Plants - Drugs Mind - Spirit Freedom - Law Arts - Culture Library  
Erowid References Database
Fanchamps A. 
“Some Compounds With Hallucinogenic Activity”. 
Handbook of Experimental Pharmakologie. 1978;49:567-614.
A. Introduction Although "delusional insanity" has been reported among the manifestations of convulsive ergotism (BARGER, 1931), none of the naturally occurring ergot alkaloids have typical hallucinogenic properties; such properties are confined to a number of semisynthetic derivatives of lysergic acid, the prototype of which is LSD. This substance is the most potent and, by far, the most extensively tested hallucinogen derived from ergot. This chapter will consequently be centered on LSD. Unlike all other modern drugs, this compound has been assayed in man before an extended pharmacologic testing was performed in animals. Furthermore, its most specific and only interesting activity, the psychotomimetic one, cannot be studied directly in laboratory animals. This is one reason why this chapter is dealing only with human pharmacology. The other reason stems from the fact that all relevant data on animal pharmacology are included anyhow in other parts of this book. B. Discovery of LSD LSD was prepared for the first time in 1938 by ALBERT HOFMANN as part of a systematic chemical and pharmacologic investigation of partially synthetic amides of lysergic acid in the Sandoz Research Laboratories (STOLL and HOFMANN, 1943). The diethylamide was synthesized in the hope of obtaining an analeptic, in view of a structural relationship with nikethamide (Fig. 1). A pharmacologic screening performed by ROTHLIN (quoted by STOLL and HOFMANN, 1943) revealed a marked uterotonic effect on the rabbit uterus in vitro and in situ as well as an excitatory action in these animals; in dogs and cats the substance produced cataleptic phenomena, reminiscent of the action of bulbocapnin (ROTHLIN, quoted by STOLL, 1947; ROTHLIN, 1957). Work on LSD then fell in abeyance for a number of years. The discovery of its psychotropic effect was partly due to chance, when 5 years later, in April 1943, HOFMANN decided to prepare a fresh quantity of LSD. In the course of this work, he experienced a remarkable state of intoxication, which he described as follows (HOFMANN, quoted by STOLL, 1947; HOFMANN, 1970a):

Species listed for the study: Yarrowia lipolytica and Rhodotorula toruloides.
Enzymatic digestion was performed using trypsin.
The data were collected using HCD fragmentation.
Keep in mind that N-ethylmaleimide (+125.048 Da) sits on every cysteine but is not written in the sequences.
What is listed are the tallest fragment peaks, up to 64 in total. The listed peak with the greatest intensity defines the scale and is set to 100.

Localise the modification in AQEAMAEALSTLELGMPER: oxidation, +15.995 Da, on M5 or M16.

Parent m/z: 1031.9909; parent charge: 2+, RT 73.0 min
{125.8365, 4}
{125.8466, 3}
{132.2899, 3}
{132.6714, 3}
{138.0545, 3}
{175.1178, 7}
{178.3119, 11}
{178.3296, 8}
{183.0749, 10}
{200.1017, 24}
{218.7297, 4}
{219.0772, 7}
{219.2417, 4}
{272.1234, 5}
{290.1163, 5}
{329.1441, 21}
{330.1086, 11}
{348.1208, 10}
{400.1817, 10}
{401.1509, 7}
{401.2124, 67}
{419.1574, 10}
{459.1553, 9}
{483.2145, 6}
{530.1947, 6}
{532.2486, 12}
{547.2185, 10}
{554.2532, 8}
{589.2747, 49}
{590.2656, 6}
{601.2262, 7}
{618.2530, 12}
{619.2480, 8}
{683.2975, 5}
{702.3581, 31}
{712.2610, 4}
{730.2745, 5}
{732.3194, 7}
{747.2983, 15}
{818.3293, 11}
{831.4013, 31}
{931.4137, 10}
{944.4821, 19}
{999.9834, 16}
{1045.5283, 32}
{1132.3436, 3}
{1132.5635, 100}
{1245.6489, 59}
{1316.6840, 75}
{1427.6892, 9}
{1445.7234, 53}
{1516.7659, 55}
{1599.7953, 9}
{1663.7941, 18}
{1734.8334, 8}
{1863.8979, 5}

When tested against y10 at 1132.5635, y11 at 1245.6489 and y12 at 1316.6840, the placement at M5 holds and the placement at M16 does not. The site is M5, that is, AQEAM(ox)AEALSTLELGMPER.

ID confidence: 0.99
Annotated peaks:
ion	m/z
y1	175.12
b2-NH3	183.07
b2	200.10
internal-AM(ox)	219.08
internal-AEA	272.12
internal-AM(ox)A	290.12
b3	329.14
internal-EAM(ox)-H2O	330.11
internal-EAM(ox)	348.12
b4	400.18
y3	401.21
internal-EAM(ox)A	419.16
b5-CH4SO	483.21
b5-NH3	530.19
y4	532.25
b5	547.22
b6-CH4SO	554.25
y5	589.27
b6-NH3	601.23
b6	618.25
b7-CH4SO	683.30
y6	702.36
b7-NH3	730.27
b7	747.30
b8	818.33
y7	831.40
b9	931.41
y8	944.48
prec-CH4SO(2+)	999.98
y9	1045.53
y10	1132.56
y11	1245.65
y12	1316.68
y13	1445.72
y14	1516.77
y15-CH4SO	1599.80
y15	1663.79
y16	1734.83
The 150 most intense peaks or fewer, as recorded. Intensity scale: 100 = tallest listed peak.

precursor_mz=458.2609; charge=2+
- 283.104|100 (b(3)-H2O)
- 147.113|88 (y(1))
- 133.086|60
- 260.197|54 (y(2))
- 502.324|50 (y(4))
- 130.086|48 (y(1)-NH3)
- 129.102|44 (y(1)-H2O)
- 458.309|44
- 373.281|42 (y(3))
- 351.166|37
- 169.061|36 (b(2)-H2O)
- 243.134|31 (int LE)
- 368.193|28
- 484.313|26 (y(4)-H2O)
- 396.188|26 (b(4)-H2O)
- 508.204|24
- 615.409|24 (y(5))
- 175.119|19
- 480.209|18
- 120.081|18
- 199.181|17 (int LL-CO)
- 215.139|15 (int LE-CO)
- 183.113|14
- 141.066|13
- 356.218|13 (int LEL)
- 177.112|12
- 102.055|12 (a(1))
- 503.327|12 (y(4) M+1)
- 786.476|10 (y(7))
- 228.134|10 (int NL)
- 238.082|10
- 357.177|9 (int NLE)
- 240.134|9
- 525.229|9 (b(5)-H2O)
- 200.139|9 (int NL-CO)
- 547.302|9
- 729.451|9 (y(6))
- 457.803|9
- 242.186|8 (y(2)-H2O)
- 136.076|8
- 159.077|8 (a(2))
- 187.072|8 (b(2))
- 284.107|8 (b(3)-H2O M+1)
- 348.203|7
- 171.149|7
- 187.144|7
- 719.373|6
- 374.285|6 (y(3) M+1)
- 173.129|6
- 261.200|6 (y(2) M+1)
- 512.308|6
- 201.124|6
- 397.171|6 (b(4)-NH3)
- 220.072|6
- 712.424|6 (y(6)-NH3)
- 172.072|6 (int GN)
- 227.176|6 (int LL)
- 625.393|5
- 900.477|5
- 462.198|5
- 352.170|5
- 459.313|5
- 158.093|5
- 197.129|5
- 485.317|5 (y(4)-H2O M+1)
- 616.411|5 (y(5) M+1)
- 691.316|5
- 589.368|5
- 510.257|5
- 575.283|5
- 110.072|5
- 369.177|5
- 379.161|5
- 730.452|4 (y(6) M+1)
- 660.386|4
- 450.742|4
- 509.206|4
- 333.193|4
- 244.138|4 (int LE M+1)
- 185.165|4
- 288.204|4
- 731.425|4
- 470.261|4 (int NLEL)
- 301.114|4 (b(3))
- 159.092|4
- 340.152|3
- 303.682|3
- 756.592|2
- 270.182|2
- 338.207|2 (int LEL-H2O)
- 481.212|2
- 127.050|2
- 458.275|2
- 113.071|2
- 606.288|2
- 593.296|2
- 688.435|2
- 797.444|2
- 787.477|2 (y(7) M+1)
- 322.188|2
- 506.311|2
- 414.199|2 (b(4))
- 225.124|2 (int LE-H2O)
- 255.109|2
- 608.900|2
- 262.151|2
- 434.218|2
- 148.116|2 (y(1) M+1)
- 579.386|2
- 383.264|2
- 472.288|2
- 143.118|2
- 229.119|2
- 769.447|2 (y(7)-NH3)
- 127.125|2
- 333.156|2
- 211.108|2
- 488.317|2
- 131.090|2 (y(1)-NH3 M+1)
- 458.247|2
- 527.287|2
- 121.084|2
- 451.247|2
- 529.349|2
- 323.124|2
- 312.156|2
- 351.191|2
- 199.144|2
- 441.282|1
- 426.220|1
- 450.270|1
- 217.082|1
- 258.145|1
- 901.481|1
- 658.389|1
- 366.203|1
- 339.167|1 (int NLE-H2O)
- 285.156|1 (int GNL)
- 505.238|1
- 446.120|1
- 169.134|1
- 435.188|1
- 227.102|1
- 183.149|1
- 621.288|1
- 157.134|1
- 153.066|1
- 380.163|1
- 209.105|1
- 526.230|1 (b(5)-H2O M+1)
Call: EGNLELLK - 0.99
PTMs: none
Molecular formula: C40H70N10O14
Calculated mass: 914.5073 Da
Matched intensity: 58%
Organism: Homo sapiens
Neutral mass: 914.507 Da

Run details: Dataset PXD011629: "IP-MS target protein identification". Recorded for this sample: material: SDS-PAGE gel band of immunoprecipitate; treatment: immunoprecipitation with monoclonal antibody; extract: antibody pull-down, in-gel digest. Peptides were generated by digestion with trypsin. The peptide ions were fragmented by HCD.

Notes # : CHAPTER VIII Publ: Born GVR, Eichler O, Farah A, Herken H, Welch ADb
Comments and Responses to this Article
Submit Comment
[ Cite HTML ]